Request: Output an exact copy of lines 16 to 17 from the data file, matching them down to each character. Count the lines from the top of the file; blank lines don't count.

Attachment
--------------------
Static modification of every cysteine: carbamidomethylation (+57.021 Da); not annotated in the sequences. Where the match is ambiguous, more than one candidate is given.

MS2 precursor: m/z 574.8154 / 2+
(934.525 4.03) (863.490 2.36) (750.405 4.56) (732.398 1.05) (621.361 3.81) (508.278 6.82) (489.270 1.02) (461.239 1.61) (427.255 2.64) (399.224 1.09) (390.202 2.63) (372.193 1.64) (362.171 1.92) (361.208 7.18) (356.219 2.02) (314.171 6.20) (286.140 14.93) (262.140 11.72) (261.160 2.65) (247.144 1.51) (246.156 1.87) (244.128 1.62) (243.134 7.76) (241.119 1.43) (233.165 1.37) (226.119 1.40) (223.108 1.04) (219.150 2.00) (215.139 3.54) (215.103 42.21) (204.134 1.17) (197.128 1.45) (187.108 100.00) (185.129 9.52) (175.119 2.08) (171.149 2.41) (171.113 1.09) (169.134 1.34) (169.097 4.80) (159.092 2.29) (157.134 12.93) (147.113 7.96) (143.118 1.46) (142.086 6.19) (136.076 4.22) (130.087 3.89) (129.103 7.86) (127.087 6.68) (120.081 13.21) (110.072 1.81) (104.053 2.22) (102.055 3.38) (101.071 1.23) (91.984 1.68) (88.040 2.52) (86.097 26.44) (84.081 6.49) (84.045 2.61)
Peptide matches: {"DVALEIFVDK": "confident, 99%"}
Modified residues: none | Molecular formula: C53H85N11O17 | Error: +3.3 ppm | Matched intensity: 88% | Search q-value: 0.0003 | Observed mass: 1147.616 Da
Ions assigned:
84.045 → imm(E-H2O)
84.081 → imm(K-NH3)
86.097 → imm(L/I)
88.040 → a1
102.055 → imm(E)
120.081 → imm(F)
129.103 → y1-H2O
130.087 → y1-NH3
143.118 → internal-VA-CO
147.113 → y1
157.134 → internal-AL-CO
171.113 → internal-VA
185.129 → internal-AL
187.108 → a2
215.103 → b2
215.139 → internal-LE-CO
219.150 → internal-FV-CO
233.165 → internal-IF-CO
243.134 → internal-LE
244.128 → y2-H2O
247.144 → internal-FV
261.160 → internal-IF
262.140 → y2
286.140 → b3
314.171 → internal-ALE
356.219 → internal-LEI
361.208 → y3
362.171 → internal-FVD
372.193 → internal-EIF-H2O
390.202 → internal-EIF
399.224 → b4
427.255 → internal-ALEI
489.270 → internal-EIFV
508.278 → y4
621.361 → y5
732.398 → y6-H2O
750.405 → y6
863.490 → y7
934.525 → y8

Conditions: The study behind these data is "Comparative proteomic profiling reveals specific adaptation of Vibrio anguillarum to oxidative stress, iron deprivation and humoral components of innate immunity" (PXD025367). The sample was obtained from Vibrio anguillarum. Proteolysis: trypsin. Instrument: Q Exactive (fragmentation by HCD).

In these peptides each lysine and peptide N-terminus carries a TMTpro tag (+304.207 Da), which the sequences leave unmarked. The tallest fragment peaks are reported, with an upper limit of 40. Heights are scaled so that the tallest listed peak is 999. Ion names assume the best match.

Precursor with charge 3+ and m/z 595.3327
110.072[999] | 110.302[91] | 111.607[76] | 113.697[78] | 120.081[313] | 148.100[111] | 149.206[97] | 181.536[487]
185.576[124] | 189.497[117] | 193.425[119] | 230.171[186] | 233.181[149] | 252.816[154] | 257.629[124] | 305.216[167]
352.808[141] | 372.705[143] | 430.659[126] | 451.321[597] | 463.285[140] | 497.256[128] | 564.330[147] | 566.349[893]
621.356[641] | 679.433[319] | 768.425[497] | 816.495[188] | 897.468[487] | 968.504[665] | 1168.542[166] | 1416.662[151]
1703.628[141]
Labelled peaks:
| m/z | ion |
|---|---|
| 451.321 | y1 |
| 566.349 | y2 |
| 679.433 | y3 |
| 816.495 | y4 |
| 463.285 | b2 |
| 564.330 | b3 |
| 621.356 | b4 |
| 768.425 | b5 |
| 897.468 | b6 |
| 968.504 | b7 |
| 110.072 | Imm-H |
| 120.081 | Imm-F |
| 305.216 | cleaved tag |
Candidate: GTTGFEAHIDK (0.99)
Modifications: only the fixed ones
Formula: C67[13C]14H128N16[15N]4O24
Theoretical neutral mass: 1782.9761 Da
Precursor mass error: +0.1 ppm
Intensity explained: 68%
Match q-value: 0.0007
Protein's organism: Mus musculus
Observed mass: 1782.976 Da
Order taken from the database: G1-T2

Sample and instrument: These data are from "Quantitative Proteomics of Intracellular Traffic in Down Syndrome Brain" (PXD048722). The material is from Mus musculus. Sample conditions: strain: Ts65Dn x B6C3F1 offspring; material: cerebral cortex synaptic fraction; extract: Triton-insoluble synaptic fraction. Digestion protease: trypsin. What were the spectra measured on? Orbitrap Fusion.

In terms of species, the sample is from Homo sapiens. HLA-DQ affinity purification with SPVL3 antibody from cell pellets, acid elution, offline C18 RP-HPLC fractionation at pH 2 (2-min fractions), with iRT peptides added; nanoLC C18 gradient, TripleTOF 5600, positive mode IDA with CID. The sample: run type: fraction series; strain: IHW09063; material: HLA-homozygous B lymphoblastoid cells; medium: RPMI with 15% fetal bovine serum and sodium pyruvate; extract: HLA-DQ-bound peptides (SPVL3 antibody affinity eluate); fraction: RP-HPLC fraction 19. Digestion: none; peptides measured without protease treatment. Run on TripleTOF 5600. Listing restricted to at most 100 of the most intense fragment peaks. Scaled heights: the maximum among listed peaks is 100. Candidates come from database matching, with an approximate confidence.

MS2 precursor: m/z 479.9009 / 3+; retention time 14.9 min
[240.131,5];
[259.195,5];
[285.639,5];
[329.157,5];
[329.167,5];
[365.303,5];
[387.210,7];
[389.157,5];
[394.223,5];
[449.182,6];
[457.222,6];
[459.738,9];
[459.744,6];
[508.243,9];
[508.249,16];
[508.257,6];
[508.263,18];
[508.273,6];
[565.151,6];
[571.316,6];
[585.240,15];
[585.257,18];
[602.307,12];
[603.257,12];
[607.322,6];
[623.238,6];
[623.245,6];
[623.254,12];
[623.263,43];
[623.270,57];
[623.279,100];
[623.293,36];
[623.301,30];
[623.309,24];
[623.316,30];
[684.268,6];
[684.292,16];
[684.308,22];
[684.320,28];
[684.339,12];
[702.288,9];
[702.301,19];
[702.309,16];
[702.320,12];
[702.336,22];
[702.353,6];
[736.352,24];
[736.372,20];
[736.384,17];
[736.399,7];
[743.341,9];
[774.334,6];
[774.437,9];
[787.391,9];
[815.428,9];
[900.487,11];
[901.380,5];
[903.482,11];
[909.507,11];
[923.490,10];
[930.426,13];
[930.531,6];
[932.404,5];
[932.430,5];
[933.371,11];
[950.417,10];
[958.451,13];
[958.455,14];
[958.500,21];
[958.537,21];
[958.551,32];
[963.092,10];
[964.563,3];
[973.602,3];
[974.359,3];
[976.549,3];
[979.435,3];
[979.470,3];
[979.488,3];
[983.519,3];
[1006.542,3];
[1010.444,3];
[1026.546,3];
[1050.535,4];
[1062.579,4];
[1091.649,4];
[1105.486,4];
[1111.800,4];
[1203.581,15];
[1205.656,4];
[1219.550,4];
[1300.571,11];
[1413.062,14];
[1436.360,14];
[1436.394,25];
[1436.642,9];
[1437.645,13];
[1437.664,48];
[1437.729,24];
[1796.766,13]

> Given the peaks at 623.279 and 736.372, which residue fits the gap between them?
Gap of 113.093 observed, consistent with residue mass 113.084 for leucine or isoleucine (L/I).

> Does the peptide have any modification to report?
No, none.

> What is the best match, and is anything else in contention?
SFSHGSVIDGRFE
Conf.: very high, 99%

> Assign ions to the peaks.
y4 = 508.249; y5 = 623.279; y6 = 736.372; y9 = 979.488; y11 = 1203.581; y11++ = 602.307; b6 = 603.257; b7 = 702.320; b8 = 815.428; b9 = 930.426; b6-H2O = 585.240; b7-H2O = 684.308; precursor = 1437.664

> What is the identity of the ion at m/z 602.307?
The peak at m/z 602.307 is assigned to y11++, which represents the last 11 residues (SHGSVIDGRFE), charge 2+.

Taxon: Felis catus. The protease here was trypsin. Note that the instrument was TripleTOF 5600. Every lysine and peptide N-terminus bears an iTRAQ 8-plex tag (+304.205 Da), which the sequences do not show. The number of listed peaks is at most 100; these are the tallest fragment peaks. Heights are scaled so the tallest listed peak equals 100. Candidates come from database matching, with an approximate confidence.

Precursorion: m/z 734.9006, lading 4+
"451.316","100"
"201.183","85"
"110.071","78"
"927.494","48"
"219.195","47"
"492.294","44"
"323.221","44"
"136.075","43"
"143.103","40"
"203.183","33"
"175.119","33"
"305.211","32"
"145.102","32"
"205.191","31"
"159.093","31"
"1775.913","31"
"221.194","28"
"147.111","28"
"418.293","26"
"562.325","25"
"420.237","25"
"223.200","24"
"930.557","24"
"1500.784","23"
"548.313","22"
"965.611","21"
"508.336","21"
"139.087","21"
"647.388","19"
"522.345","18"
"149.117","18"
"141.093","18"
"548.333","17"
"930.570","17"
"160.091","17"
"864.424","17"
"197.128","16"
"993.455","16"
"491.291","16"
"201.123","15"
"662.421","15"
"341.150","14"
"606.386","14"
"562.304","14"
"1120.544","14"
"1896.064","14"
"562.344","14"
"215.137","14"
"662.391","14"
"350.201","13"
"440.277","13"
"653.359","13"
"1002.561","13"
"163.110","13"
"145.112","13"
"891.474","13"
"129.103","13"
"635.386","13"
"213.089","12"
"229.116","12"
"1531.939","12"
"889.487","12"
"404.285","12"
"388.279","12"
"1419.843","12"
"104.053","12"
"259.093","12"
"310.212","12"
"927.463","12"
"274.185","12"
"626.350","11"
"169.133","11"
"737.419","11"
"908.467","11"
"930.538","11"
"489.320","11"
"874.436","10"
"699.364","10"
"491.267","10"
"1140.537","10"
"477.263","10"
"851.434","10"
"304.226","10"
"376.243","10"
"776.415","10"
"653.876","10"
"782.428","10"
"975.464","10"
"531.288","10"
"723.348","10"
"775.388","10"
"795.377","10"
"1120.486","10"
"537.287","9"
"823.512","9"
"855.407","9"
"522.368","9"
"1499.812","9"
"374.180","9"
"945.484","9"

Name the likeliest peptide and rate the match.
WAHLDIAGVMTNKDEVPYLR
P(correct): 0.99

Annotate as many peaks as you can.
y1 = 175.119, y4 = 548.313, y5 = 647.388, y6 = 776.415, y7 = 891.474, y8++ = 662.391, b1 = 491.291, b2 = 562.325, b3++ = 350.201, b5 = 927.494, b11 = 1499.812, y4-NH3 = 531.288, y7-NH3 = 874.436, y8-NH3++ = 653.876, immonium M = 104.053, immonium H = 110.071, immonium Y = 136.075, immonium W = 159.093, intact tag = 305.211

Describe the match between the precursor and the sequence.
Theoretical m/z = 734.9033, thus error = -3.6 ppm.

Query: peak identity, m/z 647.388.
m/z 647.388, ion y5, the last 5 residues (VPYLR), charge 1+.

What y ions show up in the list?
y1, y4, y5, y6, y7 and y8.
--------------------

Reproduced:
147.113 → y1
157.134 → internal-AL-CO